Steve, I was born in the age when grannies thought it best to give the whole family a good night's sleep by dosing the baby with a teaspoon of whisky.
    Mr. Fly's Belgian grannies used kummel.
    With a flying start like that....

    Mark, as we're moving too, you have my heartfelt sympathy, but I'm glad you're writing...missed you in the blog world, though.
    Yes, new possibilities on our horizons and we're looking forward to them!

    Sarah, it was quite a shock moving to France in wine terms.
    Accustomed to the U.K. with wines from all over the world available...even then...I found that France stuck to its own gear...with the odd bottle of Algerian rose for the mechouis...

    Getting better though...last year I found a proper German reisling in the supermarket aptly named the 'Mutant'.

  6. It's sad seeing old customs fade away... On the other hand, it's great to see wines other than Rioja on the shelves in Spain...

  7. Pueblo girl, I don't think there are many of those little plots of vines left these days...the bigger boys buy them up and send the machines in the prune and to pick.

    I wouldn't have minded seeing Rioja on a shelf in France....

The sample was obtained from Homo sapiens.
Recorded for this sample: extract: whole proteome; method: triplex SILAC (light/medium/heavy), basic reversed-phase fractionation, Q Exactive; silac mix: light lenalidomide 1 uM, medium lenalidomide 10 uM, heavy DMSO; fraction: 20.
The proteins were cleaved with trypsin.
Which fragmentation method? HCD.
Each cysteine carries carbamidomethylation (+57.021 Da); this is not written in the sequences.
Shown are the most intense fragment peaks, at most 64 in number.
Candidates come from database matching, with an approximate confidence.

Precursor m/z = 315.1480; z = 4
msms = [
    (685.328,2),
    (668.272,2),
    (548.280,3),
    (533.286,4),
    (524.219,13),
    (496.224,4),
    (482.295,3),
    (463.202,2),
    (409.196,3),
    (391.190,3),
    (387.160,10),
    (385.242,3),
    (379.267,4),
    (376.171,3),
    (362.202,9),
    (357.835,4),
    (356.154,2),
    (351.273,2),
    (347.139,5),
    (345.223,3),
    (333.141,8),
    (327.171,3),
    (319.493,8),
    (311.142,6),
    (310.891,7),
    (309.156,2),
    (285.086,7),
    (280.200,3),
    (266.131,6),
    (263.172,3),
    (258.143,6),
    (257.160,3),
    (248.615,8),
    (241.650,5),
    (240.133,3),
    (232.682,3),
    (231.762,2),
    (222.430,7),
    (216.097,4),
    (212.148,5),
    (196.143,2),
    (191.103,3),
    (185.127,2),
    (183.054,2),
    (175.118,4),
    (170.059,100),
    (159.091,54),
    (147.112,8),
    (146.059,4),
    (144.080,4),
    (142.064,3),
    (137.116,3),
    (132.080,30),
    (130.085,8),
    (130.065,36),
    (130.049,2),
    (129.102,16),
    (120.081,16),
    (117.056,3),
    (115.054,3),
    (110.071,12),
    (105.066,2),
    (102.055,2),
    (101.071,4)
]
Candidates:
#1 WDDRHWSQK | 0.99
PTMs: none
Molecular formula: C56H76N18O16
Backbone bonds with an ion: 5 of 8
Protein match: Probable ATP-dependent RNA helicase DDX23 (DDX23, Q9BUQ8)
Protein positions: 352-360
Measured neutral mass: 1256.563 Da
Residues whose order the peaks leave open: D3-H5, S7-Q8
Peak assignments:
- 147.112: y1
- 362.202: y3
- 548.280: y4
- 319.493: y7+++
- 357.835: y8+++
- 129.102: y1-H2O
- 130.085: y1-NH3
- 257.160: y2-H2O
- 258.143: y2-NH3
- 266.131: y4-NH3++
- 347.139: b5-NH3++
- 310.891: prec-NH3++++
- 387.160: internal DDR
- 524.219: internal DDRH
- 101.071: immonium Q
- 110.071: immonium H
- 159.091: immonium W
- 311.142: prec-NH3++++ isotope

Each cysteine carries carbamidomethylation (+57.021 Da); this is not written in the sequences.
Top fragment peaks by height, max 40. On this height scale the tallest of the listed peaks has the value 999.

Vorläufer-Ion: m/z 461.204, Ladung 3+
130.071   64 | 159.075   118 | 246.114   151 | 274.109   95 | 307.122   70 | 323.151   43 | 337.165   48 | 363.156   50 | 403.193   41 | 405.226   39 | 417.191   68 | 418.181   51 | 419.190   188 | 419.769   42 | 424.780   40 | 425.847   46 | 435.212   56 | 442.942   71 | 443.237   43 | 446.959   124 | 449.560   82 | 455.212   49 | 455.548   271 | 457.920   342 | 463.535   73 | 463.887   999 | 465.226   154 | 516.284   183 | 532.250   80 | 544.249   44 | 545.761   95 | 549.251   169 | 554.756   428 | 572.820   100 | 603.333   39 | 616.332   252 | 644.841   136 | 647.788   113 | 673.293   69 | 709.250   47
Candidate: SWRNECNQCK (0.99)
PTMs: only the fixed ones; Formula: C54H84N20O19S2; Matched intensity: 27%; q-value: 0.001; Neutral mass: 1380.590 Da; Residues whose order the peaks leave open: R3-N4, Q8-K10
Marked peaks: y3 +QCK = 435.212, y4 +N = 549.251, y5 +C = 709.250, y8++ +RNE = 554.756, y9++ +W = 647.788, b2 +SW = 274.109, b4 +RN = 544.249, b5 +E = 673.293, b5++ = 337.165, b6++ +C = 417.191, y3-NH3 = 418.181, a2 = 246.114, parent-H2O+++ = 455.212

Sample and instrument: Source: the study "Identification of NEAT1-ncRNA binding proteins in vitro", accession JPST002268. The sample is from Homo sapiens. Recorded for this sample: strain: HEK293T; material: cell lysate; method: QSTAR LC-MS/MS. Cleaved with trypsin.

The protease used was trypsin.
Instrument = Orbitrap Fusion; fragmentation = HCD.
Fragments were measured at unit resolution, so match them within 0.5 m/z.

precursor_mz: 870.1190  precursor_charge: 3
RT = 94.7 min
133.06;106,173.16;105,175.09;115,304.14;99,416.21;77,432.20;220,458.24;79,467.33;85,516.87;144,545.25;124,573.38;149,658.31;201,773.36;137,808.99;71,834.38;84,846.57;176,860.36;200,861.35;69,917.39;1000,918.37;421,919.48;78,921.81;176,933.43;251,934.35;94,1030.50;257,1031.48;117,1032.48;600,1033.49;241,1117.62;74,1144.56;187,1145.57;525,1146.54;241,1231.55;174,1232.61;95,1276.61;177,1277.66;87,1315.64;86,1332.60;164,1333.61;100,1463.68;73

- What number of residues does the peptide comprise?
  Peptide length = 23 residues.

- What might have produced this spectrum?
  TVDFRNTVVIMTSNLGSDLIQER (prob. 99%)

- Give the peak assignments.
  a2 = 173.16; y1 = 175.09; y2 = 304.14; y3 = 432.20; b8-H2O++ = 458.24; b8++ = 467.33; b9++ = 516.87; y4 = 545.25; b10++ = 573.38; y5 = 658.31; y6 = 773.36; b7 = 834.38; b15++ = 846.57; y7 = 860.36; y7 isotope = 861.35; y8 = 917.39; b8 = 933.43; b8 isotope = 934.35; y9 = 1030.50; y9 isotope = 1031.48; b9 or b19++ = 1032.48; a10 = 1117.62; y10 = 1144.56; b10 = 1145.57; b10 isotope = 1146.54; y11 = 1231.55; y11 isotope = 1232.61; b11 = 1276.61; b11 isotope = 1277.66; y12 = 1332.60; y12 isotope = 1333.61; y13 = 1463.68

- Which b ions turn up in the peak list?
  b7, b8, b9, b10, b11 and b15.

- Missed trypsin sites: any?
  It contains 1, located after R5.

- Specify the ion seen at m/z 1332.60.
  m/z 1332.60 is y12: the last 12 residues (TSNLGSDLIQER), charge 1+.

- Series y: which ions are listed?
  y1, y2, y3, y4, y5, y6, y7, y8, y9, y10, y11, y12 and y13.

8. Fly, it you get a chance to read Michael Steinburgen's book 'Au revoir to all that' the bit about AOC wine will make your hair stand on end. What a huge con so much of it is. I can't stand wine myself, or any alcohol for that matter. Made me a bit of a 'conversation point' in France!

  9. P(V)LiF, I've ordered and received it, but, to my shame, haven't done more than flick through it so far!
    I'll have to push it up the list of stuff waiting..

  10. Interesting post. You say you are moving, I hope you have a good wine cellar in the new house and your wine is happy with the move! Having been 'brought up' on S.African wines I have still not managed to really aquire a taste for the French reds though I keep trying:-) The whites are just fine. Diane

  11. just walk out of your front door! It never ceases to amaze me just how much there is to do out there - I just wander from job to job probably never finishing anything!!
    I'm sorry to hear it's the end of your grape picking days - I remember in your blog last year that you were aching but contented by the end of itx

  12. Food, Fun and Life in the Charente...we have a friend in the U.K. who brings over South African wine when he comes, as Mr. Fly fell for it when he was in S.A. years ago....and once we found a windfall in France.
    A supermarket had stocked a sort of 'wines of the world' display...none of which had sold as the French don't believe that any other wine can be any any other tomatoes, grapes, you name it...
    We grabbed the South African and the manager made us an offer we could not refuse to take the lot away...Chinese, Portugese, Bulgarian, and even from Brazil!
    The poor car was groaning, but it was well worth it...we made quite a few discoveries...not that we could ever buy any of them in France again!

    Roz, you have laid bare my strategy for avoiding what is waiting to be done...go somewhere else!